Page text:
Blog Posts (63)
September 18, 2014
by Craig Klugman, Ph.D.
Say there was a simple change that could be made to the health care system that would reduce cost, reduce demand, increase patient’s quality of life and satisfaction, address the whole patient and not just the disease, improve care coordination, and increase patient autonomy.…
September 16, 2014
by Keisha Ray, Ph.D.
No other area of philosophy has captured my interests like bioethics. Thinking about the ways that we can use health care to justly distribute opportunities and what those opportunities are is my greatest interest.…
September 11, 2014
by Sean Philpott-Jones, Director of the Center for Bioethics and Clinical Leadership Thirteen years ago today, Americans watched in horror as planes hijacked by Al Qaeda-backed terrorists slammed into the World Trade Center, the Pentagon and a vacant field outside of Shanksville, Pennsylvania. Many of us lost friends and family. Nearly 3,000 people were killed […]
September 4, 2014
by Craig Klugman, Ph.D.
An Ebola epidemic rages through Western Africa. Civil unrest and terrorist turmoil rocks Syria/Iraq, Libya, Israel/Gaza, and Ferguson, Missouri.…
September 2, 2014
[NPR] No one likes it when a new drug in people’s medicine cabinets turns out to have problems — just remember the Vioxx debacle a decade ago, when the painkiller was removed from the market over concerns that it increased the risk of heart attack and stroke. To do a better job of spotting unforeseen risks […]
August 29, 2014
by Sean Philpott-Jones, Director of the Center for Bioethics and Clinical Leadership For over 30 years now, the United States Food and Drug Administration (FDA) has banned blood donations from gay and bisexual men. It is a lifetime ban. Currently, no man who has ever had sex with another man can donate blood in the US. […]
August 26, 2014
In the Summer 2014 edition of Dignitas Greg Rutecki provides a thought-provoking article calling for reframing the gun control debate as a public health issue. He brings attention to the measures taken in Australia following a 1996 mass shooting (35 dead) in 1996, which subsequently appeared to produce a striking drop in homicides, as well as suicides by firearms. Although we could have reasonable debate... // Read More »
August 22, 2014
[The New York Times] PLAINSBORO, N.J. — Can good design help heal the sick? The University Medical Center of Princeton realized several years ago that it had outgrown its old home and needed a new one. So the management decided to design a mock patient room. Medical staff members and patients were surveyed. Nurses and […]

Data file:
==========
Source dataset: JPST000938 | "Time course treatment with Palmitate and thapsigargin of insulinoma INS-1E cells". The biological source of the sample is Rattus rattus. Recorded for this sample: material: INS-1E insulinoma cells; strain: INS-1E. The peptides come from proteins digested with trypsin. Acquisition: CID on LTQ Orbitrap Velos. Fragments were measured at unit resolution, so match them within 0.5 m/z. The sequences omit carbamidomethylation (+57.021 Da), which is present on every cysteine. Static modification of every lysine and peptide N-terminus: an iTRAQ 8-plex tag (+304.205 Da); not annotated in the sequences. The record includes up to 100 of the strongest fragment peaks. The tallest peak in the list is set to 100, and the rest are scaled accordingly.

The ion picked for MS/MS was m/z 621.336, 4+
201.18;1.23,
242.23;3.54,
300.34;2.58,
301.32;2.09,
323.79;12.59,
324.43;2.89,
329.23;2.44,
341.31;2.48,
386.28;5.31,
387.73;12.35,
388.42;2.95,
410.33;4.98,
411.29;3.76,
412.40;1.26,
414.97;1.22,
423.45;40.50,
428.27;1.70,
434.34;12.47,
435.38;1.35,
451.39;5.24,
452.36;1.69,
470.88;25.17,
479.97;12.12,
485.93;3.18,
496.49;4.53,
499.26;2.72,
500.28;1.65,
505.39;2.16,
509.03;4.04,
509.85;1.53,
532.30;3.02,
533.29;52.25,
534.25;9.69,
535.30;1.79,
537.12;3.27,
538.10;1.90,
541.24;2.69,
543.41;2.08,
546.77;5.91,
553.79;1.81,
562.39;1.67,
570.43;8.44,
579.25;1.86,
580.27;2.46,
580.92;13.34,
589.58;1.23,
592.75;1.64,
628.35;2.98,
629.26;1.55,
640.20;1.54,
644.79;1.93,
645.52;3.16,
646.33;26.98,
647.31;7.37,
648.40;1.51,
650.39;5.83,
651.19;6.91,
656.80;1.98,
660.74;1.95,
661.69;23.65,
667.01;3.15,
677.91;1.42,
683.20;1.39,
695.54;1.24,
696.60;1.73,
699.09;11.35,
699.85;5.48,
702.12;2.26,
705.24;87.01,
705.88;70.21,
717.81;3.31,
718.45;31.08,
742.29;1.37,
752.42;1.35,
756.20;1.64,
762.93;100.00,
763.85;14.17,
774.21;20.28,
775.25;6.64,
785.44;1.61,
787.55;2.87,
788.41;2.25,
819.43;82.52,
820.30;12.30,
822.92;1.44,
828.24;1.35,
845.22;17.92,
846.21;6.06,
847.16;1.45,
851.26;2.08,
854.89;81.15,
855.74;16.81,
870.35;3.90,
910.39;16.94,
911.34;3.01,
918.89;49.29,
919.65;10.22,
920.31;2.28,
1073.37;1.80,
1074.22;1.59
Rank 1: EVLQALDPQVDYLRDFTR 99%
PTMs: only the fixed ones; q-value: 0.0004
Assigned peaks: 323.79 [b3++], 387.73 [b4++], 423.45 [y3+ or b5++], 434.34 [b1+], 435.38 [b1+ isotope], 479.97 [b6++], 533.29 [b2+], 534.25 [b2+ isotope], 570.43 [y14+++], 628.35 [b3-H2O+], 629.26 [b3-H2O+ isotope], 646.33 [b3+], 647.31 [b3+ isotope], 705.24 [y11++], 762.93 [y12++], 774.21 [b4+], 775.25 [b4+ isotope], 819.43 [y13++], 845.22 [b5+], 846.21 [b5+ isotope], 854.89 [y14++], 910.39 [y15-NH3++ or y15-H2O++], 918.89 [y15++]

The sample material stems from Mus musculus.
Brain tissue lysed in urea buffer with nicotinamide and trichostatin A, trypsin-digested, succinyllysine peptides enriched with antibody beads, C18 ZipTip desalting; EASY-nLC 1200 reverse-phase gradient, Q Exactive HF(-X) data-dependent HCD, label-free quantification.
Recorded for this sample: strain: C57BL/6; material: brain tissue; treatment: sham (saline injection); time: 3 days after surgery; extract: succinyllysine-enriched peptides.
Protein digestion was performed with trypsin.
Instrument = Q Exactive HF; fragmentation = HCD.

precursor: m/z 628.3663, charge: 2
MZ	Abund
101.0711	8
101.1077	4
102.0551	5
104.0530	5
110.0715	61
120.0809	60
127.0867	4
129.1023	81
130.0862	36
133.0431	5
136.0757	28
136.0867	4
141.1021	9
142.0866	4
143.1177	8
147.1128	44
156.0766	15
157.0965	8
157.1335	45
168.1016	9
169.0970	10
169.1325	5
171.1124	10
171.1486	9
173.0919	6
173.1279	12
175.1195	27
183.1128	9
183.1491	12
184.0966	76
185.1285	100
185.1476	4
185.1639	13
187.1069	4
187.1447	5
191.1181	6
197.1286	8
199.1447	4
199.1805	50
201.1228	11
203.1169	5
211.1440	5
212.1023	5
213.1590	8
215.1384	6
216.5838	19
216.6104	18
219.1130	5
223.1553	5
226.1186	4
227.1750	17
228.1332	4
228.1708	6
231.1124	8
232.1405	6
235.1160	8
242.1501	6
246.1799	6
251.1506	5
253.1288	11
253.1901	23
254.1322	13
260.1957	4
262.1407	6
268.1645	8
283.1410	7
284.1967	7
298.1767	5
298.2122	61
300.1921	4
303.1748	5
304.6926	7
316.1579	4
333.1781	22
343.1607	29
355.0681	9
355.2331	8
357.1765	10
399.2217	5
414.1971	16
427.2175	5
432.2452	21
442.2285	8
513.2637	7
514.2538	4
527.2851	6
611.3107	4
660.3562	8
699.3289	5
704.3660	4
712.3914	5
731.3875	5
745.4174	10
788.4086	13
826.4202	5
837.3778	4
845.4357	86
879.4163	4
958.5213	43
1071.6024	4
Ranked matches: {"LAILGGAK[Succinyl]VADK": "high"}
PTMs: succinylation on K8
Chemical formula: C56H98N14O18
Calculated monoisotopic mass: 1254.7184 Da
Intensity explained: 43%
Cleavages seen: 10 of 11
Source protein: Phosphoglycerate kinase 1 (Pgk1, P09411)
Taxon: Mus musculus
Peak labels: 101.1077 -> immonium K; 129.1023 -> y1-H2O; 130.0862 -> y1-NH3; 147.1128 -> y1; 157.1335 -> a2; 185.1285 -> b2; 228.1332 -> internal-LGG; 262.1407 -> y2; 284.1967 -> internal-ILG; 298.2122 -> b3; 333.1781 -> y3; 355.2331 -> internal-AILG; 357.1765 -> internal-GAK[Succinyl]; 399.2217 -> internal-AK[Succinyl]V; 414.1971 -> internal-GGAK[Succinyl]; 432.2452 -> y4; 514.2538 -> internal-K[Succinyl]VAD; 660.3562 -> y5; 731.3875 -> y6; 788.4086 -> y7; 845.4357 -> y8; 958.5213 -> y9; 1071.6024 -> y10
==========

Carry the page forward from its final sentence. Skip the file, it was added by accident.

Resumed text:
August 18, 2014
[CNBC] wo years ago, Nathalie Traller spent her days like any seventh-grader might. She played soccer and swam and studied for classes. Then Nathalie started getting bad headaches, the kind that made it hard for her to concentrate. A trip to the doctor revealed the unthinkable: a mass the size of a baseball in her […]
August 18, 2014
by Arthur Caplan, Ph.D.
Ebola, according to the World Health Organization (WHO) is out of control in West Africa. The disease, which is transmitted by contact with contaminated blood or body fluids, or by close contact with a dead body infected with the virus, has killed more than 1100 people in Guinea, Sierra Leone, Liberia, and Nigeria. …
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September 9, 2014 5:53 pm
There has been a major debate over whether sugar is addictive. There is currently very little evidence to support the idea that any ingredient, food item, additive or combination of ingredients has addictive properties.
August 26, 2014 1:17 pm
Overweight patients with risk factors for heart disease should be sent by their doctors for “intensive behavioral counseling” about diet or exercise, according to new recommendations from the United States Preventive Services Task Force (USPSTF).
August 25, 2014 6:33 pm
The American Heart Association, in a policy statement released today, said physicians shouldn’t discourage e-cigarette use as a last resort to drop a smoking habit.
August 25, 2014 6:30 pm
States that have legalized medical marijuana tend to experience an unexpected benefit — fewer overdose deaths from narcotic painkillers, a new study suggests.
August 19, 2014 10:39 am
Iltifat Husain has seen an awful lot of sickness and injury during his time as an emergency room doctor, but lately, he’s worried about something new. He’s worried about the ill effects of mobile healthcare apps.
August 18, 2014 1:44 pm
The speaker of the New York City Council, Melissa Mark-Viverito, announced at the weekend that she has a “high-risk” form of HPV to try to raise awareness about the common but often stigmatized sexually transmitted infection.
August 14, 2014 11:57 am
Ebola outbreaks can be contained using available interventions like early detection and isolation, contact tracing and monitoring, and adherence to rigorous procedures of infection control. However, a specific treatment or vaccine would be a potent asset to counter the virus.
August 6, 2014 1:54 pm
The use of an experimental drug to treat two U.S. charity workers stricken by the deadly Ebola virus has prompted the World Health Organization to consider the implications of making such treatments more widely available, it said on Wednesday.
August 5, 2014 5:44 pm
An experimental serum grown in specially modified tobacco leaves made headlines this week when it was given to two Americans stricken with Ebola.
August 5, 2014 5:43 pm
There’s gluten-free water. And, gluten-free mushrooms and gluten-free rice cereal.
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